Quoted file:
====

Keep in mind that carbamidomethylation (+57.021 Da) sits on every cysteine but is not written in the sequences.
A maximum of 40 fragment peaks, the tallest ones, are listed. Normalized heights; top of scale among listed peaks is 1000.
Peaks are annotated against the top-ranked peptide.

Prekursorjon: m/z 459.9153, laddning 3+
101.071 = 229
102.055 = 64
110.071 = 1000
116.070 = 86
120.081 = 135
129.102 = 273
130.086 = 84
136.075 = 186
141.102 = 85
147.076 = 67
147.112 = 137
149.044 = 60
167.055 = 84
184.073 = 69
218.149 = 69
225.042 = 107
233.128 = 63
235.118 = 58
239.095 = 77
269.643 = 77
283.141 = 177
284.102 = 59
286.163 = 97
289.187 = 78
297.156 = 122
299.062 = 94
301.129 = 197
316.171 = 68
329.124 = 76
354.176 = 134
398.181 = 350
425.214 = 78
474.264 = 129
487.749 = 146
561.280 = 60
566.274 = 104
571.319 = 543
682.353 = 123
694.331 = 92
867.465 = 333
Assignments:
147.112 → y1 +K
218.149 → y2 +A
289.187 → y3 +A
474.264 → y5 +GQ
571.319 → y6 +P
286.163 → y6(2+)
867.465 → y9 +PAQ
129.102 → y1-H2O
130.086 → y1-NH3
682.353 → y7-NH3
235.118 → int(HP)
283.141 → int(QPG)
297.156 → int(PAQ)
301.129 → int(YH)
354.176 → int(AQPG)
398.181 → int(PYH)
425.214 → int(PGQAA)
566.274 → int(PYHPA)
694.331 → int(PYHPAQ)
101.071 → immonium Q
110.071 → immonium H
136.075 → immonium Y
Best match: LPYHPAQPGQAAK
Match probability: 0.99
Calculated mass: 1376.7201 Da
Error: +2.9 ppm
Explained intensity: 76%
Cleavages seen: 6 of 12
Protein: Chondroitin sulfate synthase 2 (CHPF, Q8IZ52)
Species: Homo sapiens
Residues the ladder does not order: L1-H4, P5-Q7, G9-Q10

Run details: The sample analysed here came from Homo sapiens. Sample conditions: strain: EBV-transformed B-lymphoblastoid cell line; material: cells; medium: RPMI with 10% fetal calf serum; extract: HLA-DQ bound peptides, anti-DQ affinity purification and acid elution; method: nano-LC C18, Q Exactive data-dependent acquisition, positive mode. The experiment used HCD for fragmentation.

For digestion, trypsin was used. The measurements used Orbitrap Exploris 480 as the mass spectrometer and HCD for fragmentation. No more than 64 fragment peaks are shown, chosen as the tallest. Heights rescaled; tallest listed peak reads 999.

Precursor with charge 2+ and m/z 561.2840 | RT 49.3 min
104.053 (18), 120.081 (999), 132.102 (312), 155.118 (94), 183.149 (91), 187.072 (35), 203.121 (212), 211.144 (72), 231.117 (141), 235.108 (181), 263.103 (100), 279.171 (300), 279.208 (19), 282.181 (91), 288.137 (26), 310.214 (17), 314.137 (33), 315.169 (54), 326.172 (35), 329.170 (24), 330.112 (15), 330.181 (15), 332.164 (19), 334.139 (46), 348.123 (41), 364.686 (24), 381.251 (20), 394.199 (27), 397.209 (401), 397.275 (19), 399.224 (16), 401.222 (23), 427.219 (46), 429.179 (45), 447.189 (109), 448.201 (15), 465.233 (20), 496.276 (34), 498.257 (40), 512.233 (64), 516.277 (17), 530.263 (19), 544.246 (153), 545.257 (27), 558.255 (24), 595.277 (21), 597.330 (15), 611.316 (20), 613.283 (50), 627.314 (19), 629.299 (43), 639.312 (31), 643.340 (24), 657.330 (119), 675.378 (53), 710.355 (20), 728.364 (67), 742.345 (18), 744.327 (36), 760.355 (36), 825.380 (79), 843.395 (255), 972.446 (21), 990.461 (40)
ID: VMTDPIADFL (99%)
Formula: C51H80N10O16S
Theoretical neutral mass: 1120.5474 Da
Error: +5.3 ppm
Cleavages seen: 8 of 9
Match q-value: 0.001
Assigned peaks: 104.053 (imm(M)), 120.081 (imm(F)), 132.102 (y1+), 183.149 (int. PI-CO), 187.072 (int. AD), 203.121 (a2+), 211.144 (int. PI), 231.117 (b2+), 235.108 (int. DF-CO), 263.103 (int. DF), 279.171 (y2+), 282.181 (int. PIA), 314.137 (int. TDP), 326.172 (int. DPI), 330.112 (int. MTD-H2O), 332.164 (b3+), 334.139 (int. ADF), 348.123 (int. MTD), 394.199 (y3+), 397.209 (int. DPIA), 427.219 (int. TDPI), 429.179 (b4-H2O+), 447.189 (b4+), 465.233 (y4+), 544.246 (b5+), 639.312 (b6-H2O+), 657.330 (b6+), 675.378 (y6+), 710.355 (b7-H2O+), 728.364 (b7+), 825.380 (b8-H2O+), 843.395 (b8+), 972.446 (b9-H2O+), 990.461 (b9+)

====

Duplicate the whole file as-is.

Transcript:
Keep in mind that carbamidomethylation (+57.021 Da) sits on every cysteine but is not written in the sequences.
A maximum of 40 fragment peaks, the tallest ones, are listed. Normalized heights; top of scale among listed peaks is 1000.
Peaks are annotated against the top-ranked peptide.

Prekursorjon: m/z 459.9153, laddning 3+
101.071 = 229
102.055 = 64
110.071 = 1000
116.070 = 86
120.081 = 135
129.102 = 273
130.086 = 84
136.075 = 186
141.102 = 85
147.076 = 67
147.112 = 137
149.044 = 60
167.055 = 84
184.073 = 69
218.149 = 69
225.042 = 107
233.128 = 63
235.118 = 58
239.095 = 77
269.643 = 77
283.141 = 177
284.102 = 59
286.163 = 97
289.187 = 78
297.156 = 122
299.062 = 94
301.129 = 197
316.171 = 68
329.124 = 76
354.176 = 134
398.181 = 350
425.214 = 78
474.264 = 129
487.749 = 146
561.280 = 60
566.274 = 104
571.319 = 543
682.353 = 123
694.331 = 92
867.465 = 333
Assignments:
147.112 → y1 +K
218.149 → y2 +A
289.187 → y3 +A
474.264 → y5 +GQ
571.319 → y6 +P
286.163 → y6(2+)
867.465 → y9 +PAQ
129.102 → y1-H2O
130.086 → y1-NH3
682.353 → y7-NH3
235.118 → int(HP)
283.141 → int(QPG)
297.156 → int(PAQ)
301.129 → int(YH)
354.176 → int(AQPG)
398.181 → int(PYH)
425.214 → int(PGQAA)
566.274 → int(PYHPA)
694.331 → int(PYHPAQ)
101.071 → immonium Q
110.071 → immonium H
136.075 → immonium Y
Best match: LPYHPAQPGQAAK
Match probability: 0.99
Calculated mass: 1376.7201 Da
Error: +2.9 ppm
Explained intensity: 76%
Cleavages seen: 6 of 12
Protein: Chondroitin sulfate synthase 2 (CHPF, Q8IZ52)
Species: Homo sapiens
Residues the ladder does not order: L1-H4, P5-Q7, G9-Q10

Run details: The sample analysed here came from Homo sapiens. Sample conditions: strain: EBV-transformed B-lymphoblastoid cell line; material: cells; medium: RPMI with 10% fetal calf serum; extract: HLA-DQ bound peptides, anti-DQ affinity purification and acid elution; method: nano-LC C18, Q Exactive data-dependent acquisition, positive mode. The experiment used HCD for fragmentation.

For digestion, trypsin was used. The measurements used Orbitrap Exploris 480 as the mass spectrometer and HCD for fragmentation. No more than 64 fragment peaks are shown, chosen as the tallest. Heights rescaled; tallest listed peak reads 999.

Precursor with charge 2+ and m/z 561.2840 | RT 49.3 min
104.053 (18), 120.081 (999), 132.102 (312), 155.118 (94), 183.149 (91), 187.072 (35), 203.121 (212), 211.144 (72), 231.117 (141), 235.108 (181), 263.103 (100), 279.171 (300), 279.208 (19), 282.181 (91), 288.137 (26), 310.214 (17), 314.137 (33), 315.169 (54), 326.172 (35), 329.170 (24), 330.112 (15), 330.181 (15), 332.164 (19), 334.139 (46), 348.123 (41), 364.686 (24), 381.251 (20), 394.199 (27), 397.209 (401), 397.275 (19), 399.224 (16), 401.222 (23), 427.219 (46), 429.179 (45), 447.189 (109), 448.201 (15), 465.233 (20), 496.276 (34), 498.257 (40), 512.233 (64), 516.277 (17), 530.263 (19), 544.246 (153), 545.257 (27), 558.255 (24), 595.277 (21), 597.330 (15), 611.316 (20), 613.283 (50), 627.314 (19), 629.299 (43), 639.312 (31), 643.340 (24), 657.330 (119), 675.378 (53), 710.355 (20), 728.364 (67), 742.345 (18), 744.327 (36), 760.355 (36), 825.380 (79), 843.395 (255), 972.446 (21), 990.461 (40)
ID: VMTDPIADFL (99%)
Formula: C51H80N10O16S
Theoretical neutral mass: 1120.5474 Da
Error: +5.3 ppm
Cleavages seen: 8 of 9
Match q-value: 0.001
Assigned peaks: 104.053 (imm(M)), 120.081 (imm(F)), 132.102 (y1+), 183.149 (int. PI-CO), 187.072 (int. AD), 203.121 (a2+), 211.144 (int. PI), 231.117 (b2+), 235.108 (int. DF-CO), 263.103 (int. DF), 279.171 (y2+), 282.181 (int. PIA), 314.137 (int. TDP), 326.172 (int. DPI), 330.112 (int. MTD-H2O), 332.164 (b3+), 334.139 (int. ADF), 348.123 (int. MTD), 394.199 (y3+), 397.209 (int. DPIA), 427.219 (int. TDPI), 429.179 (b4-H2O+), 447.189 (b4+), 465.233 (y4+), 544.246 (b5+), 639.312 (b6-H2O+), 657.330 (b6+), 675.378 (y6+), 710.355 (b7-H2O+), 728.364 (b7+), 825.380 (b8-H2O+), 843.395 (b8+), 972.446 (b9-H2O+), 990.461 (b9+)